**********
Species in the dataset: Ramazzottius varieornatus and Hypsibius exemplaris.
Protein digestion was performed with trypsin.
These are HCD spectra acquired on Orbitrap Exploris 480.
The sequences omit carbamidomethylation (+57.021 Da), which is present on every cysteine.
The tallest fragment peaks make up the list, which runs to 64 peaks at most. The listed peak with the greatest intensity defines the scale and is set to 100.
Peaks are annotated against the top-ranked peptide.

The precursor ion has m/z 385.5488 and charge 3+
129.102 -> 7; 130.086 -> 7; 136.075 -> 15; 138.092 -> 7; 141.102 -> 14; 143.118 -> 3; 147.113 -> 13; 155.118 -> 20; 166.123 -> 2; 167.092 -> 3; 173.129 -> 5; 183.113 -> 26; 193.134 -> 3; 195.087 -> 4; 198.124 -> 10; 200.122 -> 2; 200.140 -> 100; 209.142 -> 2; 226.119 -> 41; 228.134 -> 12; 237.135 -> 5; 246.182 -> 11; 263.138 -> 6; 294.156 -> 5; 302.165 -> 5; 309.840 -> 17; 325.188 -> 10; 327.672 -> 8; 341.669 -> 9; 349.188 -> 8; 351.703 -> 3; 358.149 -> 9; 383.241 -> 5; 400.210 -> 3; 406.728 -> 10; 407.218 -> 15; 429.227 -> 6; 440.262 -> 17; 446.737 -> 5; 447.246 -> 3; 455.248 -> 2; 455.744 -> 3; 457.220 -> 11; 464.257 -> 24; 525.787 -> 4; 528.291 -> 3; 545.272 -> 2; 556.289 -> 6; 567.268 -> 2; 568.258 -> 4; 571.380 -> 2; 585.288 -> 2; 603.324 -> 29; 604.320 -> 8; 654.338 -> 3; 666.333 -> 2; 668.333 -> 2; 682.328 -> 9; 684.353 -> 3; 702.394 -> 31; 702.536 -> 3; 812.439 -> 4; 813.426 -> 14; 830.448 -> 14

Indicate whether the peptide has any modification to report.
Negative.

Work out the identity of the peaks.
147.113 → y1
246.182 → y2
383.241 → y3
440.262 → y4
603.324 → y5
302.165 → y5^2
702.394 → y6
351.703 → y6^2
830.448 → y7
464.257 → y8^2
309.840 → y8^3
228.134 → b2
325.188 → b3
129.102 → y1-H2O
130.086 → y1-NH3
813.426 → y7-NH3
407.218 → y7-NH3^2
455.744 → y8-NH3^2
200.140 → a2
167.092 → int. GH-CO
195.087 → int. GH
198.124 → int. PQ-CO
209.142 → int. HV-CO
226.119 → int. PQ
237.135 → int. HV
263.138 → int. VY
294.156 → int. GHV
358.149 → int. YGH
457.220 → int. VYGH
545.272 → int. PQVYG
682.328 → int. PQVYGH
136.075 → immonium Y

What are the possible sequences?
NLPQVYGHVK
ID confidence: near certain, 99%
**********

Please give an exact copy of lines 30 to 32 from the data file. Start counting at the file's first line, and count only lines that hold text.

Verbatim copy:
200.140 → a2
167.092 → int. GH-CO
195.087 → int. GH